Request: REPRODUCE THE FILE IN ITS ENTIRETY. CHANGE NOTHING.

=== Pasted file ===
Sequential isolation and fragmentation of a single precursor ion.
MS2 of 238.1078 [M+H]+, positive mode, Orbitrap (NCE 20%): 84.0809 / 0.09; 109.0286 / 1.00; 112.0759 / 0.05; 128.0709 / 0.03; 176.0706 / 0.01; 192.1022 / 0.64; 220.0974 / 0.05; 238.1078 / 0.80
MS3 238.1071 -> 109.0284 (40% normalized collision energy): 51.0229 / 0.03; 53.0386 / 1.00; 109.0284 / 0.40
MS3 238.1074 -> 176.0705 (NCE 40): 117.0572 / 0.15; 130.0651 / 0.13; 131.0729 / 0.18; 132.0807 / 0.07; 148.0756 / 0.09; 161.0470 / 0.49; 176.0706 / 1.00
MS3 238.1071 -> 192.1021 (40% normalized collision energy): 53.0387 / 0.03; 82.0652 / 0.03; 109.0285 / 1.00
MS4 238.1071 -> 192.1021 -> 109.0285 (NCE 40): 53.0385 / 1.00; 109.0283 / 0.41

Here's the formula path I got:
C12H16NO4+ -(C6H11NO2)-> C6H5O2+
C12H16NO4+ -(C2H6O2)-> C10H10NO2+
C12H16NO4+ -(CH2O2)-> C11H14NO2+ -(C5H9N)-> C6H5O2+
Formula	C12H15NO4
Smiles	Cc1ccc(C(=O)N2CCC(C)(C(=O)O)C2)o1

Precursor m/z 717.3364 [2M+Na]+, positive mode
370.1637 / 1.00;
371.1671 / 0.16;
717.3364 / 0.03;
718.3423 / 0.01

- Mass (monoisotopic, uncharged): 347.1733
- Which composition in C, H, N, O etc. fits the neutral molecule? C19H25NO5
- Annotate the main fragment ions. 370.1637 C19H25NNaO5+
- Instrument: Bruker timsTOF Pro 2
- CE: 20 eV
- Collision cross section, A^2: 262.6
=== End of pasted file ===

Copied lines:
Sequential isolation and fragmentation of a single precursor ion.
MS2 of 238.1078 [M+H]+, positive mode, Orbitrap (NCE 20%): 84.0809 / 0.09; 109.0286 / 1.00; 112.0759 / 0.05; 128.0709 / 0.03; 176.0706 / 0.01; 192.1022 / 0.64; 220.0974 / 0.05; 238.1078 / 0.80
MS3 238.1071 -> 109.0284 (40% normalized collision energy): 51.0229 / 0.03; 53.0386 / 1.00; 109.0284 / 0.40
MS3 238.1074 -> 176.0705 (NCE 40): 117.0572 / 0.15; 130.0651 / 0.13; 131.0729 / 0.18; 132.0807 / 0.07; 148.0756 / 0.09; 161.0470 / 0.49; 176.0706 / 1.00
MS3 238.1071 -> 192.1021 (40% normalized collision energy): 53.0387 / 0.03; 82.0652 / 0.03; 109.0285 / 1.00
MS4 238.1071 -> 192.1021 -> 109.0285 (NCE 40): 53.0385 / 1.00; 109.0283 / 0.41

Here's the formula path I got:
C12H16NO4+ -(C6H11NO2)-> C6H5O2+
C12H16NO4+ -(C2H6O2)-> C10H10NO2+
C12H16NO4+ -(CH2O2)-> C11H14NO2+ -(C5H9N)-> C6H5O2+
Formula	C12H15NO4
Smiles	Cc1ccc(C(=O)N2CCC(C)(C(=O)O)C2)o1

Precursor m/z 717.3364 [2M+Na]+, positive mode
370.1637 / 1.00;
371.1671 / 0.16;
717.3364 / 0.03;
718.3423 / 0.01

- Mass (monoisotopic, uncharged): 347.1733
- Which composition in C, H, N, O etc. fits the neutral molecule? C19H25NO5
- Annotate the main fragment ions. 370.1637 C19H25NNaO5+
- Instrument: Bruker timsTOF Pro 2
- CE: 20 eV
- Collision cross section, A^2: 262.6